NEW YORK (CNN/Money) -
Four of the biggest U.S. mutual fund firms have engaged in illegal trading practices that may have cost mutual fund investors billions of dollars in the past four years, New York Attorney General Eliot Spitzer said.
Between 1999 and 2003, mutual fund managers at Bank One (ONE: Research, Estimates), Janus (JNS: Research, Estimates), Strong Financial and Bank of America (BAC: Research, Estimates) Nations Funds illegally gave a hedge fund special privileges to make illegal trades, in return for fees, Spitzer said in a civil complaint filed Wednesday with the New York Supreme Court.
Spitzer did not offer specific figures about the costs to ordinary shareholders of these trades, which allow some traders to take advantage of market inefficiencies, but he cited academic studies that said the trades cost investors "billions of dollars per year."
"What we have is a fundamental violation of the rights of shareholders and a violation of the duty of mutual funds to protect the interests of long-term shareholders," Spitzer told a press conference.
Massachusetts' top securities regulator also said his office is probing possible illegal trading practices among the mutual fund companies.
|More on the scandal
"There is enough of an interest on our part to ask the questions of practice and procedure at mutual funds. We are interested in this and we are compiling information," William Galvin, the Secretary of the Commonwealth of Massachusetts told Reuters when asked if he is conducting a similar probe.
Bank of America and Strong told CNN/Money they are cooperating with Spitzer's investigation but had no other comment. Bank One said it would look into the complaint's allegations and cooperate with Spitzer. Janus told Reuters it was reviewing the complaint and cooperating with Spitzer's office.
Canary, Stern settle for $40 million
Wednesday's complaint was not filed against the fund managers but against Canary Capital Partners, a hedge fund based in Secaucus, N.J. Spitzer said Canary and its managing principal, Edward Stern, agreed to pay $30 million in restitution and a $10 million penalty to settle the charges against it, which included allegations that it had performed illegal trades of mutual fund shares.
Canary and Stern neither admitted nor denied wrongdoing.
|Read the complaint here
Stern is the son of Leonard Stern, CEO of Secaucus-based Hartz Mountain Industries, which until recently owned and operated pet-food maker Hartz Mountain Corp. and Stern Publishing, which published the Village Voice and other regional, alternative newspapers.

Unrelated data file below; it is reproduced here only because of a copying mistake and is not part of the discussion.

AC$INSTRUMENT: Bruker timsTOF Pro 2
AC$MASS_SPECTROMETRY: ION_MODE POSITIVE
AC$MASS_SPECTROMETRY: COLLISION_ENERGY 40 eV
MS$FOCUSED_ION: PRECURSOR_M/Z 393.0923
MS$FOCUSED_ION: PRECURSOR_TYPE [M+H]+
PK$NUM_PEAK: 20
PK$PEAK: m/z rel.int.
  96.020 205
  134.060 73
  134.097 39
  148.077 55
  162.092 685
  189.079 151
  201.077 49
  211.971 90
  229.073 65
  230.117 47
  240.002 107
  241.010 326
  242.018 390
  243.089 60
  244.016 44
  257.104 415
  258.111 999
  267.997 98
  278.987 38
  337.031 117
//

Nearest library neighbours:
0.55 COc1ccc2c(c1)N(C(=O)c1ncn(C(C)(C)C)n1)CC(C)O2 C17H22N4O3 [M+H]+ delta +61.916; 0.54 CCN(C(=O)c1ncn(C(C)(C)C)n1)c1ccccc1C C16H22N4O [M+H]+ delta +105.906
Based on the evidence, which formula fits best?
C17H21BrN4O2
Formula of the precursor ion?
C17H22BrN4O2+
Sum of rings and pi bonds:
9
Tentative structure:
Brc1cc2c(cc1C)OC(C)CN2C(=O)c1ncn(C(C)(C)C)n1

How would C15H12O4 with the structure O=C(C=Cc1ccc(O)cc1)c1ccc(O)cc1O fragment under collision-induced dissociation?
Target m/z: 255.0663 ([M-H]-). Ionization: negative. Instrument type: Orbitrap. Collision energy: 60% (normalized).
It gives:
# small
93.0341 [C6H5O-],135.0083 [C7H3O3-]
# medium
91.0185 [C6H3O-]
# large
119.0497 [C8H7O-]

Though now out of the publishing and pet-food businesses, the Stern family continues to own real estate, and the Hartz Mountain Industries Web site credits Edward Stern with running the group's "financial and investment activities."
Stern's hedge fund, Canary, was accused by Spitzer of "late-day trading," the term for buying mutual fund shares at their closing price after the close of U.S. stock market trading at 4:00 p.m. ET, allowing the firm to profit from corporate news released after the closing bell. The law requires mutual-fund trades made after the close to be processed at the next day's share value, to keep late traders from having an advantage over others.
"Late-day trading is like being permitted to bet on yesterday's horse races," Spitzer said. "You already know who's going to win."
Despite the illegality of these trades, Spitzer alleged, Bank of America gave Canary special software that allowed it to circumvent the rules and make after-hours trades at closing prices, in return for "millions" in fees.
Canary also was charged with "market timing" trades, designed to exploit the effect of time-zone lags on international mutual fund shares.
Japanese stocks, for example, close 14 hours before U.S. stocks. If Japanese stocks fall, then an international mutual fund holding Japanese shares will still reflect those lower prices when they close 14 hours later. If traders are sure Japanese stocks will rise on the next trading day, they can buy the international fund, with its 14-hour-old, "stale" net asset value (NAV), and cash in the next day, when the NAV rises.
Such trading is not illegal, but Spitzer said many fund managers, including Janus, are aware of the damage it can do to long-term investors and say in their prospectuses that they will try to stop such trades. Instead, Spitzer alleged, Janus and other fund managers took payments to allow such trades.
"Mutual funds, who have a fiduciary duty to shareholders, who have made the representation that they will do what's reasonable to stop these trades, and then they take payments for allowing these trades to take place -- they're in deep trouble," Spitzer said.
The attorney general did not indicate whether other charges will be filed and said he had no idea yet of the full extent of such trades, but he said his office's investigation is ongoing.
"My office will take all reasonable steps to ensure that the ill-gotten gains of those who engage in this conduct are returned to investors, that wrongdoers are held responsible, and that the appropriate reforms are implemented to halt this egregious activity," Spitzer added.
Hedge funds are largely unregulated funds that typically require large initial investments and regularly use leverage and short positions. They gained favor during the three-year bear market for their ability to profit on falling stock prices.
Bank One has the 16th-largest mutual fund group in the United States and the third-largest bank-sponsored fund group. Janus has $149.8 billion under management. Nations Funds has $134 billion under management, and Strong has $42.1 billion under management.
The Investment Company Institute, a Washington, D.C., lobbying group representing fund managers, said, "Mutual funds and the ICI support strict compliance with and vigorous enforcement of the law on behalf of mutual fund shareholders."